To quickly create a topography map of the deep-sea in a wide specified area using unmanned instruments─That was the objective of the Shell Ocean Discovery X Prize. Teams of scientists competed with their measurement technologies in deep-sea, where modern technology is hard to reach. Japan’s Team Kuroshio consisting mainly of Japan Agency for Marine-Earth Science and Technology (JAMSTEC) won the Runner-Up Prize next to an international team based in the United States. A total of 32 teams registered to participate from around the world. Kuroshio’s accomplishments were reported in Tokyo on June 5.
The sea accounts for 70% of our earth. Out of that 70%, only 1% has been explored enough to have a detailed topographical seabed map. The average depth of the sea is 3,700 meters and deepest parts of the ocean bed is about 11,000 meters. It is impossible to pull down a power cord from the ship to explore the deepest parts of the ocean. Moreover, radio waves cannot travel through seawater. Sonic waves are used to send signals, but it is incomparable to remote control using radio waves. Therefore, an automated unmanned vessel loaded with measuring instruments would travel deep underwater to crate ocean floor maps.
Shell Ocean Discovery X Prize is the world competition to see who can make the most detailed ocean floor map. There are some basic rules. The supporting mother ship should not enter the sea areas specified in the competition. In other words, the areas to be explored must be completely out of human reach. The seabed map will be submitted within 48 hours after completion of survey. In the past, deep-sea topography surveys had been conducted in a relatively narrow area, but in this competition, a large area measuring 500 square kilometers (almost the size of Guam*) was designated to each team and participants aimed to make a topographical map in a limited time-frame. It is almost like making the ocean floor map for the northern half of Tokyo Bay without human interference.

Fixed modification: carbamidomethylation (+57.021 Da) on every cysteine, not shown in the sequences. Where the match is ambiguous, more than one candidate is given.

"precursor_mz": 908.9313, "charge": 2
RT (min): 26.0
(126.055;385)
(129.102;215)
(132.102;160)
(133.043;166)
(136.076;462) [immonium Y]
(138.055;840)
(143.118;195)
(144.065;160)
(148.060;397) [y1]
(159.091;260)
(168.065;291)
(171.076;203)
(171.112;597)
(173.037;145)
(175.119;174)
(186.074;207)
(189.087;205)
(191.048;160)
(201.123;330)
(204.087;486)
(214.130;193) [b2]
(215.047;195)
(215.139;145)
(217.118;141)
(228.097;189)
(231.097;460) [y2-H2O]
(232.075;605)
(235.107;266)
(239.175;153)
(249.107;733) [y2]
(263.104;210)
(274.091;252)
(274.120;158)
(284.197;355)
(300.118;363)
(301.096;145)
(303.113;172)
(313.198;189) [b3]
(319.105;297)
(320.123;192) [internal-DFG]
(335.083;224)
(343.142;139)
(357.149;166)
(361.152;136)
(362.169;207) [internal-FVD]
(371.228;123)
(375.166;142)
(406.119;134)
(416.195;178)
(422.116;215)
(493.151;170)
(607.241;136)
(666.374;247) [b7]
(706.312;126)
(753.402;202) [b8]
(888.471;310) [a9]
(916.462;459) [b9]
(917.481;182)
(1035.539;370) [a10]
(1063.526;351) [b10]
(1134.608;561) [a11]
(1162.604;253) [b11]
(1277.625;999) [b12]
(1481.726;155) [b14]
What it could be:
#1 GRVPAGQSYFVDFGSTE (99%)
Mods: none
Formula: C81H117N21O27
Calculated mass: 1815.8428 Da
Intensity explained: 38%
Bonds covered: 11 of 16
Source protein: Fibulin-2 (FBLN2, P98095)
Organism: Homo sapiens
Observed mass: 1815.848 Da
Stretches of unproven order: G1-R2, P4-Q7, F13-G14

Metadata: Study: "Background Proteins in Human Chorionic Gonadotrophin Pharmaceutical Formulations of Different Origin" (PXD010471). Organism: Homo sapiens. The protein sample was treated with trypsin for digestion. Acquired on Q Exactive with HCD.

Kuroshio consisted of 30 members from 8 organizations ranging from Japanese research institutes, universities and private companies. Out of 9 teams which won the first round of the competition, some teams withdrew from the competition due to inevitable circumstances. The remaining 5 teams went to compete in the final round which took place during November-December 2018. The destination for the final round was only revealed in July 2018─an elongated narrow sea area off the coast of Kalamata, south of Greece, where the depth ranged from 700 to 4000 meters. Contestants were to survey the 4000-meter deep waters within 24 hours and cover topography for an area more than 250 square kilometers. They also had to take photographs of the seabed.
Team Kuroshio was supposed to use two unmanned submerging vessels but one went out of order. The remaining vessel also faced trouble while disconnecting itself from the unmanned towing ship. Still, it managed to travel up and down the designated area during stormy weather and surveyed the deep seabed for about 13 kilometers within 23 hours and 4 minutes. The maximum diving depth was 1.021 meters, and the scope of the survey was 33.5 kilometers wide from south to north, and 5 kilometers wide from east and west. This end result however, was not enough to clear the competition’s initial objective.
The grand prize went to the international team GEBCO-NF based in the United States. Although detailed comments from the judges are still unknown, Takeshi Nakatani, JAMSTEC researcher and one of the team leaders for Kuroshio stated the reason for becoming the runner-up out of 32 teams: “It was probably due to the size of the area we surveyed and how we captured the topography in detail. Also, how we managed sonar signals was probably evaluated, too. We’re simply happy to be the runner up among so many outstanding competitors.” Team Kuroshio won the runner-up prize of 1 million US Dollars.
Shell Ocean Discovery X Prize Official Website:
Team Kuroshio Website: